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The Internet: what you need to know and where you stand legally

The following information was discussed by Attorney Whitney Hughes on the October 9, 2007 edition of Legal Briefs on KDKA's Pittsburgh Today Live Show.

3 Separate areas:

The Internet and your children

It’s a given - your children are going to be online, and that’s not necessarily a bad thing. However, there are things you can do to keep them safe.

Instruct your children:

Conducting business online

Identity theft online

Identity theft occurs when someone uses personal information like your name, Social Security number, or credit card number to commit fraud. Identity thieves try to trick you into giving them information by using highly sophisticated e-mails which appear to come from banks, insurance companies, Internet service providers, auction sites, and other kinds of websites. These e-mails, which may even look like real e-mails from the company or its actual website, ask for your personal information in order to "verify" accounts or "clear up" errors that have occurred.

Legitimate businesses do not ask for Social Security numbers or bank account numbers on the Internet. Do not respond to such e-mails and do not click on any links they contain. If you wish to check with the company, type the address of the website into your own computer or telephone your question.

The law gives you specific rights when you believe you are the victim of identity theft, including the right to have nationwide credit reporting agencies place a fraud alert notice in your file, the right to receive two free file disclosures per year, and the right to obtain documents relating to the fraudulent transactions. You can also block credit reporting and collection activity for fraudulent transactions that result from identity theft.

If you believe someone has used your personal identifying information to obtain credit in your name, you should:

(a) file a police report about the events.
(b) contact the creditor to request more information and copies of       documents about the fraudulent transaction, enclosing a copy       of the police report.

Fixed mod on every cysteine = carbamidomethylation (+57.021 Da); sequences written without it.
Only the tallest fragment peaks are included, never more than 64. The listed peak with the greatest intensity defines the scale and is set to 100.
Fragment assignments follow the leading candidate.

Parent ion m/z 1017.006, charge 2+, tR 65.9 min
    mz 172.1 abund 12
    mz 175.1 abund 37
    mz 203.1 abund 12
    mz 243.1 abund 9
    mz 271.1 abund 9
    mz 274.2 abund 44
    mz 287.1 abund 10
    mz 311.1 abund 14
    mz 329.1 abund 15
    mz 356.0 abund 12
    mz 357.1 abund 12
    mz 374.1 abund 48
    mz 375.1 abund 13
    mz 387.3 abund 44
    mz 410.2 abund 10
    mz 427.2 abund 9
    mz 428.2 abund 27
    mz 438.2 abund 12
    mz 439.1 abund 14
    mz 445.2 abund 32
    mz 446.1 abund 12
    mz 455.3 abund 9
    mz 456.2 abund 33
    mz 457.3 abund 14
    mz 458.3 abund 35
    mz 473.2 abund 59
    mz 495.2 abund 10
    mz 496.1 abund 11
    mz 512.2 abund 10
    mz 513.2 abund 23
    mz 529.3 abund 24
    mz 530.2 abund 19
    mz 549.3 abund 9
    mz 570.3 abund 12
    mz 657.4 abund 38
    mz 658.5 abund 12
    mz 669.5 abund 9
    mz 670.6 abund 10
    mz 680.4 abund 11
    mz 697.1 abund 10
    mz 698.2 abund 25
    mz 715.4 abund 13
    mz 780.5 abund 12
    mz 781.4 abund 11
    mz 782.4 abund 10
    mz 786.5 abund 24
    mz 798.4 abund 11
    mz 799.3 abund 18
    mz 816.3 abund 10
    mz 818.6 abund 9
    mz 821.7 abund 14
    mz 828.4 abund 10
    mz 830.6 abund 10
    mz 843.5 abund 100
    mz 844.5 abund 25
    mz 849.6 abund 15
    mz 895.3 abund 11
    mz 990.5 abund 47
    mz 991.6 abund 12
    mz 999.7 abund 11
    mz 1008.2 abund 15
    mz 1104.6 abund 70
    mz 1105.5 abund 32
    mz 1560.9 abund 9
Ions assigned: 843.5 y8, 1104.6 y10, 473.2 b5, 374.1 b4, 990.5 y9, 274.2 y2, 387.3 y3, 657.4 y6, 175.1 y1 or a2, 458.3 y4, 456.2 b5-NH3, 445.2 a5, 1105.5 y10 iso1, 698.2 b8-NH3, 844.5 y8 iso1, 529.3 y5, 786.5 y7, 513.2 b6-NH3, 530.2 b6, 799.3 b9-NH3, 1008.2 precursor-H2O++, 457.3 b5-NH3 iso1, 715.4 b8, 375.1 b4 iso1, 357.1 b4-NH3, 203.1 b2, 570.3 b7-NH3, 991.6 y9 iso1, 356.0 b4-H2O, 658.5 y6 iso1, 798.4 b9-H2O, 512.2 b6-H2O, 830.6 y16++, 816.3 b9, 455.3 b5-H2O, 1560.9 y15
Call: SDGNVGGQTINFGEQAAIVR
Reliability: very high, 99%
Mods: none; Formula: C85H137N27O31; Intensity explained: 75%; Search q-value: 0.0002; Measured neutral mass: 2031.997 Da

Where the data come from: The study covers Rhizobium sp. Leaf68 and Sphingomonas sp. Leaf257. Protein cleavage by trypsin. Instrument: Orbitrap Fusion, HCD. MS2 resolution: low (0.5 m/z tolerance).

(c) send the national Consumer Reporting Agencies a copy of the      police report and request that they block all reporting about      the transaction.

The creditor and the national Consumer Reporting Agencies have a very limited time to respond to your requests (generally 15 days after you send them a police report of identity theft) and may ask for only limited supporting documents before blocking the item. For example, you may be asked to sign a statement under oath (an "affidavit") explaining what happened.

Free speech on the web - what you can and cannot say or post

The easy answer is that in many cases a statement about someone or a business that is made on a website is viewed under traditional libel, slander, and defamation standards.

Usually a negative statement of opinion about someone or a business does not give rise to any legal action. In addition, keep in mind that a website cannot be sued for posting the opinions of someone else in an open forum. So if Joe Smith goes on a public forum and says that you are a miserable human being, there is nothing you can do. The statement is too general and is a matter of opinion.

Conversely, if that same person in the same forum says that you are a criminal or a child molester, that IS actionable. It is no longer a matter of opinion or a general statement.

Use of pictures or graphics from websites:

Bottom line—give credit where credit is due. Ask for permission to post a link. If you are using a photo from a website, you generally must get permission from the owner. The only exception to this is the Fair Use doctrine which says photos and graphics may be reproduced for fair use in an educational setting. Unless you are a student and are using a picture for ONE assignment that will stay within the class, this probably will not apply to you.

Unless there is a clear statement that art, photos, and text are "public domain" and available for free use, the best policy is to assume that they are copyrighted and should not be taken and used for re-publication on a local area network, a wide area network, or a website.

Internet pirates argue that work is not copyrighted unless there is a clear notice on the website. This simply is not the case. Copyright law protects work even if no papers have been filed with the government.

Most people agree that students may use these items for school reports, but some companies are extremely aggressive about their icons and logos. They do not take kindly to abusive use of their company images. Caution is advised.

If permission is granted, the best policy is to provide a credit line near the item or at the bottom of the page.

Things to keep in mind:

As always, if you have had any problems or wish to speak with an attorney regarding internet laws, please contact the Allegheny County Bar Association’s Lawyer Referral Service at (412) 261-5555.